My mini-internship began at the School for Children’s 4/5 class. After visiting the Hudson River, the students painted a river on the classroom floor and began a series of activities where they built bridges across the river. As the week progressed, their designs became more and more complex as the structures were completed — students populated the bridges with boats, fish, birds, and people. I won’t forget the lively discussion among three students about whether it was important to have space for “supervisors” and whether the “eagles would be upset" if they had to share their space with the supervisors. The rich mix of physical, cognitive, and social skills stimulated by this creative curriculum was impressive and exciting to me.
My first day in the Family Center began with a music assembly. In all the music classes I joined, there was real joy — kids love this time! I was struck by a student who uses a cochlear implant. She was boldly dancing in the middle of circle with an infectious energy that other students picked up. Clearly, this is a space in her day where she connects in a deep way. The next day I noticed a transfer of the microphone her aide had used with another teacher. The student took the lead in making this happen and was confident in her role. She understands the microphone as a tool to support her in the classroom and embraces her role in making sure it works. Many small details like these highlighted the careful planning of our remarkable teachers to ensure that students with disabilities are supported, empowered, and challenged without stigma in the classroom.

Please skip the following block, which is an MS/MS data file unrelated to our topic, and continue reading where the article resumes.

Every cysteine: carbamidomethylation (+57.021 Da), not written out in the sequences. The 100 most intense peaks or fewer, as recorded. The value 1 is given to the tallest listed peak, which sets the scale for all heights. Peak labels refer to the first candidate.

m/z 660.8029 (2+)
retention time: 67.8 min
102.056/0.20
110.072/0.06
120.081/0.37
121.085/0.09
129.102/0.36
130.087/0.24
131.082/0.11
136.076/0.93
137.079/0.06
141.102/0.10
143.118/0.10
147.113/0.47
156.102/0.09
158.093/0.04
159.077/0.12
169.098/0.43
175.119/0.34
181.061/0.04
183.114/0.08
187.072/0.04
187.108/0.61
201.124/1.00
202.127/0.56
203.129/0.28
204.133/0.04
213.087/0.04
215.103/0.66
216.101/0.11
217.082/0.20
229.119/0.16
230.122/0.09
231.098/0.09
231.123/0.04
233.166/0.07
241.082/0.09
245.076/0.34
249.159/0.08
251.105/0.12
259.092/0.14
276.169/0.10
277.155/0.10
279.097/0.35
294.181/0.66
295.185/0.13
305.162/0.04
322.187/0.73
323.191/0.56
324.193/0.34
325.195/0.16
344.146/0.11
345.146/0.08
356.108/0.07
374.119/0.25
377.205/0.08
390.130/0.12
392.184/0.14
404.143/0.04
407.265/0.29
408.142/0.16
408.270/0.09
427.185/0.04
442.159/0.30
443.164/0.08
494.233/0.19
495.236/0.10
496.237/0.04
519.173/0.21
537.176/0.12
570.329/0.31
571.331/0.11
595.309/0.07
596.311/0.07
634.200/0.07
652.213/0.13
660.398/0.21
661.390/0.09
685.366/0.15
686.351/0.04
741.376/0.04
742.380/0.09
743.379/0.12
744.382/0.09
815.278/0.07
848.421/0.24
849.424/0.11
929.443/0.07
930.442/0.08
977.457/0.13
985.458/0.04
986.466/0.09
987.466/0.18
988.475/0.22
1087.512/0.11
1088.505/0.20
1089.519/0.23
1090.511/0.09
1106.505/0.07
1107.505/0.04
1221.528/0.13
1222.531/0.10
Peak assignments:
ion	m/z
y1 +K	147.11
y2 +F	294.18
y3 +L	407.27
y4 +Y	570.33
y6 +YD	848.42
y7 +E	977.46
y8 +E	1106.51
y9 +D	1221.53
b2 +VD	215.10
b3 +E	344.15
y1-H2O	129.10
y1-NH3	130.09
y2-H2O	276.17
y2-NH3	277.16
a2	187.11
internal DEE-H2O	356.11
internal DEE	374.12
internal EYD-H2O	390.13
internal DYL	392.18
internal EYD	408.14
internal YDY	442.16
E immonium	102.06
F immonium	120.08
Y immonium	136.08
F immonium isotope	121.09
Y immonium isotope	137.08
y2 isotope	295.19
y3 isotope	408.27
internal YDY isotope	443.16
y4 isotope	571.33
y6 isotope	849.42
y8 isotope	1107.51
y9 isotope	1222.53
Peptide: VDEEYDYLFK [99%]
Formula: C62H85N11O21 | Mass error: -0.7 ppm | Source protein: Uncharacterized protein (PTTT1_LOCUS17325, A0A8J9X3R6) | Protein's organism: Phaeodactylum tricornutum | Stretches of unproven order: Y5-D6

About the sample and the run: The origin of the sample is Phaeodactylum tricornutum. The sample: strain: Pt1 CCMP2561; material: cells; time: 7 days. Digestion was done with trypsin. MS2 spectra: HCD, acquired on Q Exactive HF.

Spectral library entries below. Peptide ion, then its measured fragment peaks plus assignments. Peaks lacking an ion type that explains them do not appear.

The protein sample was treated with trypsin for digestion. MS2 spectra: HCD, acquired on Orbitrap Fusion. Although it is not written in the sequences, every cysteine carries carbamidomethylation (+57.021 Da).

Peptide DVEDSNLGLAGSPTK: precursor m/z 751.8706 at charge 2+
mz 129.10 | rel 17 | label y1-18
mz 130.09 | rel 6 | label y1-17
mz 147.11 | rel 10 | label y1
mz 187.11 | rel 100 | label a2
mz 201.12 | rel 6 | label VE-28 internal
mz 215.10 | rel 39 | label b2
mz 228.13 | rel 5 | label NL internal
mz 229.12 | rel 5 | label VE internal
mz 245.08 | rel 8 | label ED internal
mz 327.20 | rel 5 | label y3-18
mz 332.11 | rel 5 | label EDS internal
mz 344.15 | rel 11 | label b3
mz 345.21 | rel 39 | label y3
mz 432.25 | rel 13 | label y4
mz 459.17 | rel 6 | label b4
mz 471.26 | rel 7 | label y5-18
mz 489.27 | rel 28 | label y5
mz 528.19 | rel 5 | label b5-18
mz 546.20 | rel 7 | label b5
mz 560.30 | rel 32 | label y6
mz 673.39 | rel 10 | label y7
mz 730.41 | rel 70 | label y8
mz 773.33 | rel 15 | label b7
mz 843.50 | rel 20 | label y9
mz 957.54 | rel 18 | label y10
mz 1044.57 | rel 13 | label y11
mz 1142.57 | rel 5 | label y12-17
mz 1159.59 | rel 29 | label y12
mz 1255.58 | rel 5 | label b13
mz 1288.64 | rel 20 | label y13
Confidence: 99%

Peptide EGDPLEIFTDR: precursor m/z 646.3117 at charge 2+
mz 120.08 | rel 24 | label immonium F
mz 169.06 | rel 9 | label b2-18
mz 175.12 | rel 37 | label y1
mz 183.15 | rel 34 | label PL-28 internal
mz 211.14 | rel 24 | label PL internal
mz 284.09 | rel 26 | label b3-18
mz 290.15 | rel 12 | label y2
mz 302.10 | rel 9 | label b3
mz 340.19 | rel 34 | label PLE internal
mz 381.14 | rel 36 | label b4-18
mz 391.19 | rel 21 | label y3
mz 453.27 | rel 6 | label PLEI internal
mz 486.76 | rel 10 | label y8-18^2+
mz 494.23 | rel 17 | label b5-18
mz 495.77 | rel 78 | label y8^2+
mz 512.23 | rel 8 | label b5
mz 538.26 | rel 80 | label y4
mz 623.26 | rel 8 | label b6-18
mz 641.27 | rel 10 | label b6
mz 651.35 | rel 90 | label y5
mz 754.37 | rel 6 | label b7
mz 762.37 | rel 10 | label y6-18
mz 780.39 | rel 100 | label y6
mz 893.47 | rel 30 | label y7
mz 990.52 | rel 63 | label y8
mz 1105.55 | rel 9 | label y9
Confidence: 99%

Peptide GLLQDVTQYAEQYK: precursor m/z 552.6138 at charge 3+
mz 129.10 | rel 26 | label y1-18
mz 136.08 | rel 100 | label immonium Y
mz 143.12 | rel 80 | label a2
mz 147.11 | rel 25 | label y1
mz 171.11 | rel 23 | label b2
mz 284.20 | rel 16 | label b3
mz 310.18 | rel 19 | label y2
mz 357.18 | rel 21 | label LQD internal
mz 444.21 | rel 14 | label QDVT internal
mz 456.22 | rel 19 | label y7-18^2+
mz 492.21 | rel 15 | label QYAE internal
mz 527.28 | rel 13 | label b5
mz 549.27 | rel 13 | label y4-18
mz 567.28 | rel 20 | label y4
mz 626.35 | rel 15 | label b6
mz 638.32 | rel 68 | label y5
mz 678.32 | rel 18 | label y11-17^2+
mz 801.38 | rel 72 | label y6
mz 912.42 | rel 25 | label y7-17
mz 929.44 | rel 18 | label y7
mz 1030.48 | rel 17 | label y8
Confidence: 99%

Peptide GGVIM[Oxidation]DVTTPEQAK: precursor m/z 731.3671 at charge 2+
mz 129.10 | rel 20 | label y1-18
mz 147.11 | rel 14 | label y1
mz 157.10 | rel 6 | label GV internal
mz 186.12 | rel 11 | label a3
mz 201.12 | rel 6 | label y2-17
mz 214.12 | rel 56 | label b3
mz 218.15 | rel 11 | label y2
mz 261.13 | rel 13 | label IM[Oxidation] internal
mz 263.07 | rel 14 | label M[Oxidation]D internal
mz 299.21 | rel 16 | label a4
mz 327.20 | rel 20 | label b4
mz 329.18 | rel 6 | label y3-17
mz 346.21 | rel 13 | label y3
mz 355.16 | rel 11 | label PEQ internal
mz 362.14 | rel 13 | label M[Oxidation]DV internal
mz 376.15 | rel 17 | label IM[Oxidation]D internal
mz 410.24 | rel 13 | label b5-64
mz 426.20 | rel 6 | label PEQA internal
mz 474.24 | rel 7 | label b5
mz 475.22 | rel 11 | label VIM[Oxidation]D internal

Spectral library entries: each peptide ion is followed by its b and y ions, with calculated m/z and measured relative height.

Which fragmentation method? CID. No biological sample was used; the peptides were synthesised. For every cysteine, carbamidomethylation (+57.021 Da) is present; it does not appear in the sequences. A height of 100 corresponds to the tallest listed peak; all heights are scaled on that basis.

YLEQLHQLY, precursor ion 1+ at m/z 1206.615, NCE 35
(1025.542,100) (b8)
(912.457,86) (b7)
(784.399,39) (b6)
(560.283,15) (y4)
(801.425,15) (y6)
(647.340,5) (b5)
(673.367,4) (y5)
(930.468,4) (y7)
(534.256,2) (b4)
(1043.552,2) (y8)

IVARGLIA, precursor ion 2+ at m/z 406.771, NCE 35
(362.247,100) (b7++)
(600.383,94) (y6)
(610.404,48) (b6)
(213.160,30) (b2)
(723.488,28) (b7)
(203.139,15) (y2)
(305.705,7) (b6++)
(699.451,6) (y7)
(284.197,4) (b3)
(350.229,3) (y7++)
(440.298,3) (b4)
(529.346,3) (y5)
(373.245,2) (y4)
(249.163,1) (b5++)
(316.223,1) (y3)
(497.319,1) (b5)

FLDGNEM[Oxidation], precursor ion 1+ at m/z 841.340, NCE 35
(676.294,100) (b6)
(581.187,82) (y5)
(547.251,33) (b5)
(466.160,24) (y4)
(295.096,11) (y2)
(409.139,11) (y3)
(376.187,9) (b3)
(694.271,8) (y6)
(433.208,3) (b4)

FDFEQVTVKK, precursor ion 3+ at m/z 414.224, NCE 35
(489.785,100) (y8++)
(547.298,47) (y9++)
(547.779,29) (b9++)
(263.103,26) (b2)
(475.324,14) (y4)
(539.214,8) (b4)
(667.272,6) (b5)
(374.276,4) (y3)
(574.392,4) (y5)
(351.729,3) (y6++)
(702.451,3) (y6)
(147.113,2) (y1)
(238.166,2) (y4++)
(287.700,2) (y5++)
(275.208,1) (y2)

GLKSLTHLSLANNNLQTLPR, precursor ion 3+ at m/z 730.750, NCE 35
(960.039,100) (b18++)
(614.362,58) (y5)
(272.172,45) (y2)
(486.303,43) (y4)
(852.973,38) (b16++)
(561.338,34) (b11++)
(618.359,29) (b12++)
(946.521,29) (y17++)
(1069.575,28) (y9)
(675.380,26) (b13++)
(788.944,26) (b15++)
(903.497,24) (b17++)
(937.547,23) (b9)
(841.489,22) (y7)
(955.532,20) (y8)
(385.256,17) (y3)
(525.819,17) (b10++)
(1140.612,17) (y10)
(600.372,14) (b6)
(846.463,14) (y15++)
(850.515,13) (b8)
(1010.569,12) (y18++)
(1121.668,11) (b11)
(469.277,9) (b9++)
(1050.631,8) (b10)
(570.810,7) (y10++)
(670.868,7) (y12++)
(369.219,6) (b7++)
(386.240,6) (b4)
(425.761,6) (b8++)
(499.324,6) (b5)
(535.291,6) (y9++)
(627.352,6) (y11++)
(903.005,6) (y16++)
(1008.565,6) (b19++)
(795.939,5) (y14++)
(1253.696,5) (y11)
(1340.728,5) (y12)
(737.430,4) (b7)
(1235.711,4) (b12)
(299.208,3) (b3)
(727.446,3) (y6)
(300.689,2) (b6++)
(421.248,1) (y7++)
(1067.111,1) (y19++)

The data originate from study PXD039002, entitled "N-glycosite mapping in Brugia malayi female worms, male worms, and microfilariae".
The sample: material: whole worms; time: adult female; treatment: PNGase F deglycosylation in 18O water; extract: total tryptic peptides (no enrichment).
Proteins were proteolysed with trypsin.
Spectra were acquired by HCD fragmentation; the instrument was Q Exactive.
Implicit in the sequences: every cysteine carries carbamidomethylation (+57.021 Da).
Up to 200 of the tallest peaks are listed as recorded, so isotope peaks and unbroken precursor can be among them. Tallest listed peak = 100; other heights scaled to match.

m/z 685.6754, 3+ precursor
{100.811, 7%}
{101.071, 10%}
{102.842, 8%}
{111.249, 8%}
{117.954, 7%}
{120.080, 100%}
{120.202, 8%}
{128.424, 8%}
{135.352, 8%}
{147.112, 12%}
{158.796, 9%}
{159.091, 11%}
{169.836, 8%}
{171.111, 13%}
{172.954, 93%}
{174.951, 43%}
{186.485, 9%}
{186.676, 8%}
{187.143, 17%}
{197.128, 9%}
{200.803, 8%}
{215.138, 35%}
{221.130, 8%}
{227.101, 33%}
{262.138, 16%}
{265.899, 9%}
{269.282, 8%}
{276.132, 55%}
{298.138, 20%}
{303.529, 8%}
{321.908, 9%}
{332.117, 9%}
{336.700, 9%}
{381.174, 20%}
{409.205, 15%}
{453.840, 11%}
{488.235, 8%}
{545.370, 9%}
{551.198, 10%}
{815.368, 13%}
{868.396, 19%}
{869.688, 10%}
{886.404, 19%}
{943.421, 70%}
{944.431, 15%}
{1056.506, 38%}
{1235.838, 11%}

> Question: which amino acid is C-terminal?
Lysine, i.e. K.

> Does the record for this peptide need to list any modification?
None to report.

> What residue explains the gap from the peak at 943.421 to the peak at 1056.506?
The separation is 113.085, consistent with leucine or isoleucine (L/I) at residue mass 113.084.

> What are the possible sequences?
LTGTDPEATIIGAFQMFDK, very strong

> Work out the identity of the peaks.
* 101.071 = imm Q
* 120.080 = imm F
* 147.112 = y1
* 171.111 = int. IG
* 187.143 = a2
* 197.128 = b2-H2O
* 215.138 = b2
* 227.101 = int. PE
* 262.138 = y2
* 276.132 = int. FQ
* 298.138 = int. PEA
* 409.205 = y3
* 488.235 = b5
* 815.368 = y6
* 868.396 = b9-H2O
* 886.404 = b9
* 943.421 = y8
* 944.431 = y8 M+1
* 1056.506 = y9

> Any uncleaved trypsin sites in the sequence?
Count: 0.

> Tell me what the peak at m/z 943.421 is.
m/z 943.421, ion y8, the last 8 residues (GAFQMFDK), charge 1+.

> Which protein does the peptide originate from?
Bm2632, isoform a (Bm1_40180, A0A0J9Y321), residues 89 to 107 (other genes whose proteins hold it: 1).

The 3/4s Head Start class on day nine of my internship immersed me in small group work. By now I was beginning to feel more confident in helping to negotiate the tricky moments that emerged between students. While sitting at the silly putty table during free play, tension emerged between one student who had a giant portion of goop and his friend who had none. I decided to help them resolve the dispute using the language I had begun to internalize from observing teachers intervene in similar moments. Instead of directing them to share, I encouraged the first student to ask his friend for some putty … which did not work! Then I asked him how he thought his friend felt, which got some traction but led to a pea-sized piece being shared. We continued to talk and my students began to negotiate. Eventually, each got a fair portion and the morning’s flow returned. It was a small moment for a new intern, but one so characteristic of the delicate and vital ways in which learning and community are built in a Bank Street classroom.